used in the present invention include for example ammonium cerric nitrate, water soluble persulfates such as ammonium per sulfate, potassium per sulfale, sodium per sulfate and other alkali metal per sulfates, hydrogen peroxide, organic peroxide, water soluble azo compounds such as 2,2'-a/obis-(2-amidinopropane) and the like. Some of these initiators may or may not be combined with the co-initiators. For example, persulfates, may be combined with tctramethyl cthylcne diamine (TEMED) or used as such. Hydrogen peroxide may be combined with iron, sulfites or amines to initiate the grafting reaction or may be used as such under mild alkaline conditions and reduced pressure. Persulfates with or without TEMED are particularly preferred initiators for use in the present invention. Non-chemical means of initiation as used in the present invention include electromagnetic radiation such as gamma rays, high-energy ultraviolet rays and the like.
The total amount of initiators used may range from about 0.005 to about 6.5%, preferably from 0.01 to about 5% and more preferably from 0.5 to 4.0% on mass-by-mass basis of the total weight of backbone polymer plus vinyl monomer.
In order to obtain hydrogels of very high absorbancy and to render them water insoluble, the grafting of monomer on to the cellulosic backbone is achieved in the presence of chemical crosslinker. Crosslinking agents used in the present invention include those having polyfunclional groups capable of creating inter and intracrosslinks between backbone and grafted chains.
The crosslinking agent is used in an amount that affords hydrogcl with desired crosslinking density. Preferably, the superabsorbent in the present invention has a crosslinking density in the range 0.01-50%, more preferably, 1-40% and most preferably 10-35 percent.
Preferably, the crosslinking agent is used in an amount ranging from 0.05-10% based on the total weight of the monomer and the backbone polymer. More preferably, the amount of crosslinking agent varies between 1 to 3.5 percent. It is observed in the present invention that use of more than 4% crosslinker on weight basis leads to products with lower absorbaney but equilibration swelling time is attained ai a faster rate. Polyfunctional crosslinking agents preferably used in the present invention are selected from the following: N, N-mclhylenebisacrylamide, N, N-cthy]cnebi;nicrylamide N, N-dihydroxyethylenobisacrylamide and the like and/or the mixtures thereof.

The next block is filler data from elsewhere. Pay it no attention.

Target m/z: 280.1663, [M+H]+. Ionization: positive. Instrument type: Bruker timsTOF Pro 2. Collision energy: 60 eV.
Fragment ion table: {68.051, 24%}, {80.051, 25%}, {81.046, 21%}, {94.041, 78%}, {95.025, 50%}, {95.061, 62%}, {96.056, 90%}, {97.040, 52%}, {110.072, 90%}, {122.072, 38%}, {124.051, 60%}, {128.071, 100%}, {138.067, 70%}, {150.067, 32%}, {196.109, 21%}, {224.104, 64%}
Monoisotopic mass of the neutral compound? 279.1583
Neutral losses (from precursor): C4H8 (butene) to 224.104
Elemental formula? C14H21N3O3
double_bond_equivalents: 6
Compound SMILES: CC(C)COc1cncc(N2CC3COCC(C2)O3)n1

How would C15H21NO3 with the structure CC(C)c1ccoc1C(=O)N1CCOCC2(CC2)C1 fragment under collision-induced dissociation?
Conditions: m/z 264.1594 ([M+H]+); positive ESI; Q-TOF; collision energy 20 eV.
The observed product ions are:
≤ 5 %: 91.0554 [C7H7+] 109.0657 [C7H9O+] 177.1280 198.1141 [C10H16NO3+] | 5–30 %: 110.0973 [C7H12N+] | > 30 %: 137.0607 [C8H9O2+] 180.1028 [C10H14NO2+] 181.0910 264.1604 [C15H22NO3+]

The crosslinking agents preferably used in the present invention are typically soluble in water at a temperature ranging from 5°-50°C, more preferably IVoml5°-40°C.
Another preferred embodiment describes the methods of preparation of the SLiperabsorbcnt materials of the present invention.
In one method, the backbone material is homogenized in distilled water to get lump free slurry. An aqueous solution of monomer and crosslinker is added to the former with continuous stirring. The consistency of the reaction mixture is kept below 20%, preferably below 17% and more preferably in the range 3% -15%.
Monomer/s and crosslinking agents along with backbone polymer are homogeni/ed in appropriate amount of the solvent. Preferably the reaction is carried out in the presence of water as solvent, more preferably distilled water although instead of distilled water other polar solvents like methanol, elhanol, propanol and the like either alone or in mixtures of different proportions with water are also used. It has been observed that the amount of water present in the reaction mixture influences the grafting efficiency. For instance, a very low amount of water ( This homogenized reaction mixture is then treated with free radical initiator/ initiator-accelerator system, while continuous stirring is maintained. The hydrogels so obtained are dried following appropriate workup procedures as known in the art.